Why You Should Never Store Autofill Passwords on Your Browser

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Why You Should Never Store Autofill Passwords on Your Browser

Like most of your website visits, your browsing sessions probably begin at the login page where you are required to fill in your details to log in. After you hit enter, you might often see a small window pop up asking you if you would like the site to remember your details for your next visit. However, this Autofill (autocomplete) feature can actually be abused by scammers to steal your login credentials.

As a standard feature in most browsers, Autofill is designed to populate form fields with personal and financial data retained from previous browsing sessions. This saves you some typing, and in the case of passwords, saves you from having to remember what they are.

This can be a nice time-saver but also incredibly risky. Why? Because scammers can mimic the same form on other pages of the website.

Settings in Chrome Browser enables you to switch off your Autofill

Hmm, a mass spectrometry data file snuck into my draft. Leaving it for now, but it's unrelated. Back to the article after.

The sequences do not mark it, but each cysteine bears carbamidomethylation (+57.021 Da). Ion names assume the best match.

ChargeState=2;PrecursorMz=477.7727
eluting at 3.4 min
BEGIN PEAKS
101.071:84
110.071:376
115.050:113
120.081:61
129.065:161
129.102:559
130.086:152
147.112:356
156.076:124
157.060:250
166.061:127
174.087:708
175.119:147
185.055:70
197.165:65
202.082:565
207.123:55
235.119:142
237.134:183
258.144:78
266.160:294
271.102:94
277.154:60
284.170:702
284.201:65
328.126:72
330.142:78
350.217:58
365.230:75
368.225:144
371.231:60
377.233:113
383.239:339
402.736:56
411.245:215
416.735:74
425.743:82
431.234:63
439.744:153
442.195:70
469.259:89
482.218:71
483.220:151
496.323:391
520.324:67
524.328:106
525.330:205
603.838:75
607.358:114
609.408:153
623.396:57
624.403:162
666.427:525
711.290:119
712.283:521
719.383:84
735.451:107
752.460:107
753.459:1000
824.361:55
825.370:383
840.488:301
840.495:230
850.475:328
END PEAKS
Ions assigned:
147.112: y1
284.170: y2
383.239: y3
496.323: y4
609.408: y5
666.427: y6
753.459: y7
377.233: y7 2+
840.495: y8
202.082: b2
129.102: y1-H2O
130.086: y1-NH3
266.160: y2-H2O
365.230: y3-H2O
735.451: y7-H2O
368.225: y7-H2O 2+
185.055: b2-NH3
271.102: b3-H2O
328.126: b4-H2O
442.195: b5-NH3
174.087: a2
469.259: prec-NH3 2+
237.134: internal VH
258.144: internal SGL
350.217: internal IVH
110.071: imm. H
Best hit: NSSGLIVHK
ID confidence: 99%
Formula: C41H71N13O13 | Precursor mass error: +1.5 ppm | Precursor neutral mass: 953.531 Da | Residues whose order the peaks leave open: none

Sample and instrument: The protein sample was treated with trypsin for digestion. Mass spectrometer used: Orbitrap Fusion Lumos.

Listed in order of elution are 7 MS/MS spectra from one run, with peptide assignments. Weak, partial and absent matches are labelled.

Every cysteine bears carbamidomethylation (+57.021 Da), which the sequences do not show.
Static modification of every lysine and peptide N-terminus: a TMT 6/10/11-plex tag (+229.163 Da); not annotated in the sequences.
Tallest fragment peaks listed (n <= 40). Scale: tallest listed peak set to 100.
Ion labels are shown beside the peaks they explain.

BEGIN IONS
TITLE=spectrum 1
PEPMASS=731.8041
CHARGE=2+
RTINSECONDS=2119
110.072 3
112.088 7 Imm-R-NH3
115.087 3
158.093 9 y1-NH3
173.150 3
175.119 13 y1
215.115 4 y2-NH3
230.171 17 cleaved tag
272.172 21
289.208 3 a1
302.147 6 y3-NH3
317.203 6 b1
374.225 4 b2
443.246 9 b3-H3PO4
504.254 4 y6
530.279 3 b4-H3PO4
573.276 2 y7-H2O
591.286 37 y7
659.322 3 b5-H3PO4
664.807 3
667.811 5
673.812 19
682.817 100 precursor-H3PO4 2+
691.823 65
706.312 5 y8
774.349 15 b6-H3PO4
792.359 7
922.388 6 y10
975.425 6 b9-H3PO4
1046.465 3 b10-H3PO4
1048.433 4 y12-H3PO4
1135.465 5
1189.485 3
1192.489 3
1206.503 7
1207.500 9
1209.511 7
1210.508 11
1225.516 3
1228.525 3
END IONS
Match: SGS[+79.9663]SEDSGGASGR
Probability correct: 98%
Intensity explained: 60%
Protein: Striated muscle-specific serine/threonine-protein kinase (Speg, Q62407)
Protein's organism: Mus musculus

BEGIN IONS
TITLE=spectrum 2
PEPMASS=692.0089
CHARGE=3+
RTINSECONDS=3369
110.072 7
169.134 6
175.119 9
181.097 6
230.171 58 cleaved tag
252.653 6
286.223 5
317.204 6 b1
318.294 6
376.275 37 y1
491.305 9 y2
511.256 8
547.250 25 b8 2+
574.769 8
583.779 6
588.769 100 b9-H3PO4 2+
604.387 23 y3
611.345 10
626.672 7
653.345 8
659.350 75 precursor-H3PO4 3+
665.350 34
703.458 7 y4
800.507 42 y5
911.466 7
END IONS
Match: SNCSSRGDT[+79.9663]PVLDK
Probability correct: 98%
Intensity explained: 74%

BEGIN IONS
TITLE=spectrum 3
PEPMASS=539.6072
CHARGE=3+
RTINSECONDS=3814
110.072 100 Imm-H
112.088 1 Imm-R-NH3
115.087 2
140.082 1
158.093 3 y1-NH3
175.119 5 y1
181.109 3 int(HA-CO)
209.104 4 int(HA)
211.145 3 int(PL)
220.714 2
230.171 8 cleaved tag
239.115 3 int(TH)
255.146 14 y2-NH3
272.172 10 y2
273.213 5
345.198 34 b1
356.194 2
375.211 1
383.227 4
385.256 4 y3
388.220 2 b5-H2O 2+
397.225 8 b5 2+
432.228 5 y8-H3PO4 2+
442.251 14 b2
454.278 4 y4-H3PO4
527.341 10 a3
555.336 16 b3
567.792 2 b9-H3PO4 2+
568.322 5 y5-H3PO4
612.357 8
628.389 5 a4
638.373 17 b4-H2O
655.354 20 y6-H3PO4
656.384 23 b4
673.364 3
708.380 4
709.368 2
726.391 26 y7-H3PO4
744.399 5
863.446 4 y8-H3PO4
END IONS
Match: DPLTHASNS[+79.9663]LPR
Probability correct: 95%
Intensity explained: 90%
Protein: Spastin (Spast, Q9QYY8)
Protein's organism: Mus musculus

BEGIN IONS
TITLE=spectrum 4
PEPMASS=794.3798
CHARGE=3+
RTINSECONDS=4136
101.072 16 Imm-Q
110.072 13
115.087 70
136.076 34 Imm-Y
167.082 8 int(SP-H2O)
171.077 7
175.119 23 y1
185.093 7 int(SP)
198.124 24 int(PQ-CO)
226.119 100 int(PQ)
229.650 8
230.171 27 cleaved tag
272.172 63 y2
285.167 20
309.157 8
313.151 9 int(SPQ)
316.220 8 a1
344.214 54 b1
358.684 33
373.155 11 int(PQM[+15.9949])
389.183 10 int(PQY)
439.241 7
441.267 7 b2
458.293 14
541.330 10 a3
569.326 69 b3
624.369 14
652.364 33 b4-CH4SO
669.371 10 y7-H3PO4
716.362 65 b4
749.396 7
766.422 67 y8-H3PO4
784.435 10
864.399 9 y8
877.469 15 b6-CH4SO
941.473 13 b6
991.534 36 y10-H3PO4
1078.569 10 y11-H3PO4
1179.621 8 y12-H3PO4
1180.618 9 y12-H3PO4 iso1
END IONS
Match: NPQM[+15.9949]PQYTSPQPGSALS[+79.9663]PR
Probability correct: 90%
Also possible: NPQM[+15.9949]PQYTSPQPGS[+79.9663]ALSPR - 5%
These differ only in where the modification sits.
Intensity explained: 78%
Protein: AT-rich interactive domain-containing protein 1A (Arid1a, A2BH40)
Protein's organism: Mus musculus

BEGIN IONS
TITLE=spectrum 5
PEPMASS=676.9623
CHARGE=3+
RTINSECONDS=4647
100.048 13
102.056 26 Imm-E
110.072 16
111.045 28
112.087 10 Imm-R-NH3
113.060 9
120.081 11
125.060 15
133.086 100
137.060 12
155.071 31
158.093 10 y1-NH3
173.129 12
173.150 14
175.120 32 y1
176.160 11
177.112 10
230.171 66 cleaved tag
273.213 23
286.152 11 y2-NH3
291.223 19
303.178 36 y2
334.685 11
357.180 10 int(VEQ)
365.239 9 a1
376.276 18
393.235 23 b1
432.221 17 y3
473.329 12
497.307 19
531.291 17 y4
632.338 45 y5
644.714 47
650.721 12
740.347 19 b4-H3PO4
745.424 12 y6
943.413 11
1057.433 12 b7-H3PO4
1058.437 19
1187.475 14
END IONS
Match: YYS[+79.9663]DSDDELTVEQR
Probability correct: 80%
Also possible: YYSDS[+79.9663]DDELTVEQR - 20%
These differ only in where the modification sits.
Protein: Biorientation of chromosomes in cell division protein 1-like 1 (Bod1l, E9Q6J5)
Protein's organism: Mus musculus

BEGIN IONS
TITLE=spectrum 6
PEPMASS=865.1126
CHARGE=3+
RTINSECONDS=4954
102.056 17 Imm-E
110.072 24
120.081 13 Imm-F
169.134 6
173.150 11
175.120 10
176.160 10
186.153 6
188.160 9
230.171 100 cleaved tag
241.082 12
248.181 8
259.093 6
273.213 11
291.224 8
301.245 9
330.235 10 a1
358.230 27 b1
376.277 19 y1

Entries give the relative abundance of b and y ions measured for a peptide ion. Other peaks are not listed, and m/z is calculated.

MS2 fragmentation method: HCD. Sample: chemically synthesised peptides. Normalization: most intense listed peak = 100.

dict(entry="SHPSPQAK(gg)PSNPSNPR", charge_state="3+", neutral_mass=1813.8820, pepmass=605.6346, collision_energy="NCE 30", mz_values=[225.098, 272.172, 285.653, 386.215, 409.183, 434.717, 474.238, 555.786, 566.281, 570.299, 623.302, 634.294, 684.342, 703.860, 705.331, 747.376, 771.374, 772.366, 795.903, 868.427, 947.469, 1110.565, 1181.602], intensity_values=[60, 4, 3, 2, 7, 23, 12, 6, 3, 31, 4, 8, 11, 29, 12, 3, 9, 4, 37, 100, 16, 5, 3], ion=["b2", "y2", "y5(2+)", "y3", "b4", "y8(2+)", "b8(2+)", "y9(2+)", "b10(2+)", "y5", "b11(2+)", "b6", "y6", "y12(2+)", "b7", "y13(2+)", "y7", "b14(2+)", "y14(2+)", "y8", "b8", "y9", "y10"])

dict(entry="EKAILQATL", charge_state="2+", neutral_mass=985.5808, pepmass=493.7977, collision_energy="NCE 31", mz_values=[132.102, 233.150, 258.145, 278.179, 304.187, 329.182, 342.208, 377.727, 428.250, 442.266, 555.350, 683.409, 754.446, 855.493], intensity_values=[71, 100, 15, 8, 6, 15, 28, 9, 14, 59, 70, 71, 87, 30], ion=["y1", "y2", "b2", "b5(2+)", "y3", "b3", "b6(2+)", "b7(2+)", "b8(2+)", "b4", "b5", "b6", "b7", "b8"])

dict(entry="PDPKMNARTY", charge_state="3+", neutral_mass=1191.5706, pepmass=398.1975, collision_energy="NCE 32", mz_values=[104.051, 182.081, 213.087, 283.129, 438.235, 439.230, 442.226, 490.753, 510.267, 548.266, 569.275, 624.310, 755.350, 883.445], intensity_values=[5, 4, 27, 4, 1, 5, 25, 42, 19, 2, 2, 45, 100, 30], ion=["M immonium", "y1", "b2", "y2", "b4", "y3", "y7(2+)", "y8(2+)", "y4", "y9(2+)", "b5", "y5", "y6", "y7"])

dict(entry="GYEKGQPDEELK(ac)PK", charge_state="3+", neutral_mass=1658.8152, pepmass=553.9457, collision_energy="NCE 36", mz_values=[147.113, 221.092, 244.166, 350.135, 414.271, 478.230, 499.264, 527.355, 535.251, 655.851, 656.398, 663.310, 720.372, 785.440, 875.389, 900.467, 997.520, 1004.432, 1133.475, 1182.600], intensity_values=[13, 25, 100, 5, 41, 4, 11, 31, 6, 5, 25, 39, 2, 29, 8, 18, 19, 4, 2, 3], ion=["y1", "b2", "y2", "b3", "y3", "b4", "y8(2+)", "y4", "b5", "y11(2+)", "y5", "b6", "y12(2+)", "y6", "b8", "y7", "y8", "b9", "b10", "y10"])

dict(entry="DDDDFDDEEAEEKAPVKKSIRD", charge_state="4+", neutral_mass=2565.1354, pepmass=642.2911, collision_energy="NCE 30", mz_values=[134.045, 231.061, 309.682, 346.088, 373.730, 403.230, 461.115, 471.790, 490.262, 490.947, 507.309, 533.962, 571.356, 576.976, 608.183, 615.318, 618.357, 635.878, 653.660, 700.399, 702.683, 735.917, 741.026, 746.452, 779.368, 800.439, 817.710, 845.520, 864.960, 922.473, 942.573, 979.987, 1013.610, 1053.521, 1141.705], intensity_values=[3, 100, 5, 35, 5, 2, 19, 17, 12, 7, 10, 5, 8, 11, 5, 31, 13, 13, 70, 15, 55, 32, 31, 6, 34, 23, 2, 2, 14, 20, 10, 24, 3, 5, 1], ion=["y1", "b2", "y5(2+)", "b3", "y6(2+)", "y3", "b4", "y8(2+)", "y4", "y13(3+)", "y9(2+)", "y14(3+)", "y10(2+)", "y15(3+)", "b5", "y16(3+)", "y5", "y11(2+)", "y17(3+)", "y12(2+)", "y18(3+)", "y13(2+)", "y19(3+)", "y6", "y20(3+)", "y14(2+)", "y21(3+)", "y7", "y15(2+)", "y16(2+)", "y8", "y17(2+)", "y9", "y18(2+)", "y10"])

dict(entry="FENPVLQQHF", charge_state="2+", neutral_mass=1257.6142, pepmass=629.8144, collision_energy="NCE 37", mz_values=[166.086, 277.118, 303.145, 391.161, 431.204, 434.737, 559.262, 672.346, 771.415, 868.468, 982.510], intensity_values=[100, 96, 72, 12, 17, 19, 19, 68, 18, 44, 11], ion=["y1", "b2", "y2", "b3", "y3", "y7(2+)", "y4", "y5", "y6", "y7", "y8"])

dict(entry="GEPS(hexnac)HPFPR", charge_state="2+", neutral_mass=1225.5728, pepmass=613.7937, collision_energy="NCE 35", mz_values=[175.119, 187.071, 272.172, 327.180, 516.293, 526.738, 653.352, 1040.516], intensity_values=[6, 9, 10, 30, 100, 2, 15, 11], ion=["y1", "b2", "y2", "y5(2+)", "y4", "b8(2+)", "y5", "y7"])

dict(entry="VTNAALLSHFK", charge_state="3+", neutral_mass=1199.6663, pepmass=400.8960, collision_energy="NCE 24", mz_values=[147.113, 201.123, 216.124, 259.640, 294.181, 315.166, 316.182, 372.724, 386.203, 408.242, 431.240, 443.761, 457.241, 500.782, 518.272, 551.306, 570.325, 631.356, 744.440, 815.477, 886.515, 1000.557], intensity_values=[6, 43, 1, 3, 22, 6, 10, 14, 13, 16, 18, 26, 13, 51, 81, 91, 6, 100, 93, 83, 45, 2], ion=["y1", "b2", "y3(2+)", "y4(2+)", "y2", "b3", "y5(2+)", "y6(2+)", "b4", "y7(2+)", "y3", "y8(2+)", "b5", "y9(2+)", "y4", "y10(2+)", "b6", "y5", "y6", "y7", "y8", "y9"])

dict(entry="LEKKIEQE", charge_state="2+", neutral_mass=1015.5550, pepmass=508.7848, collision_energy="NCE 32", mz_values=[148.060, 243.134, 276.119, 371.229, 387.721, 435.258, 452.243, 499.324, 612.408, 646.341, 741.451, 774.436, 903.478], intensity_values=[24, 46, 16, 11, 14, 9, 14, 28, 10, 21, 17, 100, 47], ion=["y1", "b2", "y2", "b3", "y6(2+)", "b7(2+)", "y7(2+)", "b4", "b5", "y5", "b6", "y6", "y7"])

A quick check of the browser’s settings reveals that Autofill is enabled for all types of data. This includes personal data like your username, password, and shipping address as well as financial data such as credit card details.



When you enter your username and password, if Autofill is enabled, the browser will save your entries. Ordinarily, you would hope that would be the end of the story. However, under a compromised website, a malicious code can be added by a third party to the website’s homepage.

The job of the malicious code is to create an invisible copy of the login form and capture your username and password. You would not be able to see the duplicate login form but the browser can. And when it does, the Autofill feature will kick in and the browser will dutifully populate the form with your credentials. Finally, those details will be duplicated and sent to the scammers’ systems.

It is important to reiterate that this process is being controlled by a third party through the malicious code that they have injected into the website. The website’s owners may not even be aware that this is happening, especially if the malicious code was delivered as part of a malicious ad.



To defend against the possibility of losing your credentials to an unknown third party, it is highly recommended to disable the Autofill function on your browser. Additionally, you can test your browser on this live demo page by entering a fake email address and fake password to check whether your browser’s built-in login manager will automatically fill an invisible login form.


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